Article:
Plastic pollution has been a problem for many decades.

The versatile, relatively cheap to produce, and durable characteristics of plastic make it a go-to material used in almost all industries. This includes the medical industry. Many countries, including Canada, have been working towards legislation that bans harmful single-use plastics. The COVID-19 pandemic put a halt to these goals as the need for single-use face masks and gloves became crucial worldwide.

Plastic pollution before the pandemic

Eight million metric tons of plastic waste were being dumped into the ocean annually on a global scale. This is equivalent to a garbage truck emptying a full load of plastic waste every minute. If we continued with this projection, by 2050 there would be more plastic in the ocean than fish.

Less than 10% of plastics are recycled here in Canada each year. This means we alone contribute 3 million tons of plastic pollution. This plastic waste gets dumped into landfills or finds its way into the environment. Before the pandemic drastically changed the world, Canada was taking additional steps to ban harmful single-use plastics such as plastic bags, cutlery, and straws. The country was also taking steps towards holding companies that manufacture or use plastic products accountable for their waste.

Similar actions have been taken in the European Union and other countries. By improving plastic waste management systems, Canada was expecting to reduce 1.8 million tons of carbon pollution, generate billions of dollars in revenue, and create thousands of new jobs. COVID-19 had other plans.

There is no question that the pandemic has increased the plastic pollution problem all over the world.

There are a few key reasons for this:

Increased use of single-use plastics

In order to protect ourselves from the spread of the virus, single-use personal protective equipment has become our first line of defense. Usage of disposable face masks and gloves soared as governments made face coverings mandatory in all indoor public settings. Face mask production in China rose to 116 million per day last year, 12 times more than the usual quantity. This was further spurred on by the World Health Organization’s (WHO) request that disposable PPE production increase by 40%. At the peak of the outbreak in Wuhan, hospitals produced more than 6 times their usual single-use, plastic-based medical waste per day. If these numbers prove to be similar elsewhere, the United States will be able to generate a whole years’ worth of medical waste in just 2 months.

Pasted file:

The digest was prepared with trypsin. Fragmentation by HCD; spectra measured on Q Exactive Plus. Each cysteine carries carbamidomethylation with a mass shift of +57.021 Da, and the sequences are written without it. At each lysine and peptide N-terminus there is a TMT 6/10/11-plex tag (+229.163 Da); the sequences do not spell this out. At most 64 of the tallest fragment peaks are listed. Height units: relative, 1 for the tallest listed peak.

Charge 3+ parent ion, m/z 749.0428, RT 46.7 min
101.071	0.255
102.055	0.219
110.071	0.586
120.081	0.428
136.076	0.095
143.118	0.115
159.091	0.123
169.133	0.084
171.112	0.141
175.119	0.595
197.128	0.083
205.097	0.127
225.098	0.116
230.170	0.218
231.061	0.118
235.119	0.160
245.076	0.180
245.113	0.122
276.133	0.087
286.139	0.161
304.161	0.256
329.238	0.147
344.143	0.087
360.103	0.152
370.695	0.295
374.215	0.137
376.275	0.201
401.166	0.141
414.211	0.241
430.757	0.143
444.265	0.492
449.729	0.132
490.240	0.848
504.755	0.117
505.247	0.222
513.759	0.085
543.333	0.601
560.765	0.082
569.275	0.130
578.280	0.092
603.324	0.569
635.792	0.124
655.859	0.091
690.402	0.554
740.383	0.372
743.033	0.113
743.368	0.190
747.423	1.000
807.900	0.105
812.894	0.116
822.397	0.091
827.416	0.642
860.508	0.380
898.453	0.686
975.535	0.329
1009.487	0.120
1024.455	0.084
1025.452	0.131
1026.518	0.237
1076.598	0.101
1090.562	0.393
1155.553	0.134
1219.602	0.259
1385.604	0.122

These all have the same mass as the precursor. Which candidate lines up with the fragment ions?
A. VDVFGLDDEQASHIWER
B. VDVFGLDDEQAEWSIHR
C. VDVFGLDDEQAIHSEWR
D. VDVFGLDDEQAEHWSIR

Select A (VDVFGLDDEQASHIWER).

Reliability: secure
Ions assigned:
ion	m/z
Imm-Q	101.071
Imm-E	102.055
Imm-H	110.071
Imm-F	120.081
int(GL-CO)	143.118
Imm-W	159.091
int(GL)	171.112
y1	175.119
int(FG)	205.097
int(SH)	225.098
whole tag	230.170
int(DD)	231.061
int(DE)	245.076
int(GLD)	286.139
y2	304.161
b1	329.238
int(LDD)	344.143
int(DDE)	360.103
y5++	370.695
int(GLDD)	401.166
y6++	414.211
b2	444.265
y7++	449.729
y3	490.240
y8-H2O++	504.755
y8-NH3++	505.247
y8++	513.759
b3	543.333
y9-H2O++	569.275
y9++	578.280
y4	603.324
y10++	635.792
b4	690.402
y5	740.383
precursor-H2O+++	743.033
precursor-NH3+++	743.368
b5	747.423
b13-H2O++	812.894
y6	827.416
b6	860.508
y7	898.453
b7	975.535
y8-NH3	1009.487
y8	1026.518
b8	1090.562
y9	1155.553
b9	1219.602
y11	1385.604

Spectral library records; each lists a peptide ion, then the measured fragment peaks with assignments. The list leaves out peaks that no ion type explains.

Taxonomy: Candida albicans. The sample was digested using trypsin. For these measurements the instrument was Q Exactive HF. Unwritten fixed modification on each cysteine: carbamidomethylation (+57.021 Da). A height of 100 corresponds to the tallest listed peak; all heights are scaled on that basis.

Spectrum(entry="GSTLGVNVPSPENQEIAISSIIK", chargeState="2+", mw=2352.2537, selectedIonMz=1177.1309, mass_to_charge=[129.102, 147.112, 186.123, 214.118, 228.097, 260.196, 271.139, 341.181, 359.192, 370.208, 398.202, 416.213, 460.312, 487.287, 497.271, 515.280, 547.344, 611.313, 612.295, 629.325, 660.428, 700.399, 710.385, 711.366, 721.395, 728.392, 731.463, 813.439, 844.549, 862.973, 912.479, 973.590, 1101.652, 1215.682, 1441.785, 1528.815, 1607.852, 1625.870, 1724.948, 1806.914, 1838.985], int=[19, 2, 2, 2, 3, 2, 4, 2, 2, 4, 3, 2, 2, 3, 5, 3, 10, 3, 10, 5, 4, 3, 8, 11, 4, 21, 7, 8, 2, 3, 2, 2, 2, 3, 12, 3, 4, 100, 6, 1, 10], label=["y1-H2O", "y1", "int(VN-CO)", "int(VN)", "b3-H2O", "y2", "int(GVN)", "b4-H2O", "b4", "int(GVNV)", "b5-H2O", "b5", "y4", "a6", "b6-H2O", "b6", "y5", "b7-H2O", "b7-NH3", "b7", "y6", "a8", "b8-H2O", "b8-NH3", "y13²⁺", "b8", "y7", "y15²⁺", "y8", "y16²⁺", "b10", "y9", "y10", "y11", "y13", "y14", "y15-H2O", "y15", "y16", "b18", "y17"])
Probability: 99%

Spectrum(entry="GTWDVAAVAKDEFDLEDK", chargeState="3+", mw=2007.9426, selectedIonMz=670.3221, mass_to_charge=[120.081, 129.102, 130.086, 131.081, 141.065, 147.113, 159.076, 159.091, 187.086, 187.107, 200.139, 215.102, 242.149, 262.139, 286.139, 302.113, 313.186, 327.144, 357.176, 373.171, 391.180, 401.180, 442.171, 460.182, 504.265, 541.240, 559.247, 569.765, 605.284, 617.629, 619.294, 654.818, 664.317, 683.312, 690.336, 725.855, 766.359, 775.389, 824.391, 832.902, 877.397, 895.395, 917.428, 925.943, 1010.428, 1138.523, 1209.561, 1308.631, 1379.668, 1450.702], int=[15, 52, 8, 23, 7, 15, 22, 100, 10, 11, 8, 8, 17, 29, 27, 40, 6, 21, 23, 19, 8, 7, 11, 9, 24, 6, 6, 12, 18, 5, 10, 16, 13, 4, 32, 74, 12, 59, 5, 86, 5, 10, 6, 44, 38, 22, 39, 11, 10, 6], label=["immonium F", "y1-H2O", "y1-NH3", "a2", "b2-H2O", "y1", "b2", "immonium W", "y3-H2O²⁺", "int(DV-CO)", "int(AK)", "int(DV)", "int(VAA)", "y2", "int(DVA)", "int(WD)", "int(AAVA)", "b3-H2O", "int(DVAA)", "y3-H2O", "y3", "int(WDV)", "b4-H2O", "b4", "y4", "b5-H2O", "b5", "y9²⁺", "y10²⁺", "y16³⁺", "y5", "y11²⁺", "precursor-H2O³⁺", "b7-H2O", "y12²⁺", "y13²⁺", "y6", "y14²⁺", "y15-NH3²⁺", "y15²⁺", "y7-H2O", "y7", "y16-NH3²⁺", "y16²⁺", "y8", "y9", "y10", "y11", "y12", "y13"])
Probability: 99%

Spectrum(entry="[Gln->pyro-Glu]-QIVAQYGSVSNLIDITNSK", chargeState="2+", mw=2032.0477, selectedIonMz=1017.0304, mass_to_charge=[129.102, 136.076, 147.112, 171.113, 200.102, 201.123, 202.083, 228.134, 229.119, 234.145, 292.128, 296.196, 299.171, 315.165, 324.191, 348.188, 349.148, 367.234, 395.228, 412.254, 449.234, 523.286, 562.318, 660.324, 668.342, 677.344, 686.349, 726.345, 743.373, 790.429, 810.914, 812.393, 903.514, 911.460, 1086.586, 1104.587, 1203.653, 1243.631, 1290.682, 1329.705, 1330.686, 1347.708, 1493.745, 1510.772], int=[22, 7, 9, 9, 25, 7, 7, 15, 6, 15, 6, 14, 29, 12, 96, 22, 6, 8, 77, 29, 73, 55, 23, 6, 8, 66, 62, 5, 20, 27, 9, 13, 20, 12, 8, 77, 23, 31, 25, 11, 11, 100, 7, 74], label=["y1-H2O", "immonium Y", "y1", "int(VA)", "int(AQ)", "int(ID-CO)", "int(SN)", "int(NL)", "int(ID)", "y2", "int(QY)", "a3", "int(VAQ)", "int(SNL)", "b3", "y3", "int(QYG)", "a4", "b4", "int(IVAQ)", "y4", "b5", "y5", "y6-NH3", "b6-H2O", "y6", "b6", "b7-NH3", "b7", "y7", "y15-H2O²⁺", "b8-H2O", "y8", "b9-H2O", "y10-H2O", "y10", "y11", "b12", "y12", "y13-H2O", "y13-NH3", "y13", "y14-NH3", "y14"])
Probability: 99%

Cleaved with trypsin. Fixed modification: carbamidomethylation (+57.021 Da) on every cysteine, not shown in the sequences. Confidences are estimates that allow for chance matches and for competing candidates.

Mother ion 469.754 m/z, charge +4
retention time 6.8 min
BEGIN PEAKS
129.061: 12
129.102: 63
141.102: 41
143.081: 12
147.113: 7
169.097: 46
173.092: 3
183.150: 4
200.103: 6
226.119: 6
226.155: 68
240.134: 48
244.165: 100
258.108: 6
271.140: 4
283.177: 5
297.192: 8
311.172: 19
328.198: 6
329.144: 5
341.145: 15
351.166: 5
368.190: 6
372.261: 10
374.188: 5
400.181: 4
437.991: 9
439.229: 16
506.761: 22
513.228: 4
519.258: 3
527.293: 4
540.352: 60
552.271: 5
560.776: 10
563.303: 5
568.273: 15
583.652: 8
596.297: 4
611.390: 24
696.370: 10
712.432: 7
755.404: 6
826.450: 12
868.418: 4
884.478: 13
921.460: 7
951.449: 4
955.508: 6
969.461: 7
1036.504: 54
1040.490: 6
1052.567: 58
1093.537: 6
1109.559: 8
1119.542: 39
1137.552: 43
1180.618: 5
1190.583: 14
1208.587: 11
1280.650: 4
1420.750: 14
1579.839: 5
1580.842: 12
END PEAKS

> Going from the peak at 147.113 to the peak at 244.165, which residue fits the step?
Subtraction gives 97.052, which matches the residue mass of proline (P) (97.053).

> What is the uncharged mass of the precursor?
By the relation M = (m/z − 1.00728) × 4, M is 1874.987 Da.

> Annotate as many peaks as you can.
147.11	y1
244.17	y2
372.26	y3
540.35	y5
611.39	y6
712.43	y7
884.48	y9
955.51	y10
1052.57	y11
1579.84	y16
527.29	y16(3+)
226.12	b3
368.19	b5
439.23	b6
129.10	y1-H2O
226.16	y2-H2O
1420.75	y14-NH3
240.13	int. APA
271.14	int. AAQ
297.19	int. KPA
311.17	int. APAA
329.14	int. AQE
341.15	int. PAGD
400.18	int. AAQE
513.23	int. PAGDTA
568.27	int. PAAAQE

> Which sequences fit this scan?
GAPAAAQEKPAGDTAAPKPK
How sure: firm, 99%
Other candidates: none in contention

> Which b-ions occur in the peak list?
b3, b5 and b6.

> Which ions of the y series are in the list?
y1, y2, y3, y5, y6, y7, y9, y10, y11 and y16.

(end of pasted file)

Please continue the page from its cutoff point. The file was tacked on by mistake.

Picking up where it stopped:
The increased use of single-use plastic does not stop at PPE.

Companies that previously encouraged the use of reusable products have now begun discouraging or banning their use. Grocery stores, cafés, and restaurants no longer allow you to bring in your reusable shopping bags and containers, in the hopes of mitigating the spread of the virus. Lockdowns have prohibited indoor dining, resulting in an increased use of single-use takeout containers and cutlery.

Additionally, grocery delivery services have seen a rise in popularity as people choose to stay home. These services bring with them an increased amount of plastic that contributes to our pollution problem.

Petroleum demand collapse

Oil and natural gas are the two main raw components used to create virgin plastics. As lockdowns have been put into place to help control the spread of COVID-19, the petroleum market collapsed. Demand dropped rapidly and prices reflected that. This made it possible to manufacture plastics at cheaper prices than we have seen in a long time.

Virgin plastic has always been the most inexpensive packaging material. With prices dropping even more, it has become extremely advantageous to continue using these plastics rather than the more expensive, environmentally sustainable materials.

Strained budgets

As countries have been scrambling to put and keep protective measures in place, human health has been prioritized over environmental health. Policies and legislations aimed at reducing single-use plastic have been delayed and reversed in an effort to keep human populations safe.

The increased use of plastic has put a strain on our recycling plants, resulting in environmentally damaging management practices such as local burnings and rerouting to landfills. Add in the reallocation of budgets from recycling programs to cover COVID-19 health and unemployment costs, and we have a very compounded problem.

What now?

Progress is being made in a variety of different ways around the world. Sustainable PPE is being researched and developed, educational resources on proper disposal of single-use plastics is being made available, and organizations are working towards creating transparent supply chains.

As we gain more knowledge and experience dealing with this pandemic, governments will be able to reroute their focus to passing the legislation we need to deal with plastic pollution overtaking our world.

In the meantime, we can all try do our part by limiting our use of single-use plastics at home and always recycling appropriately.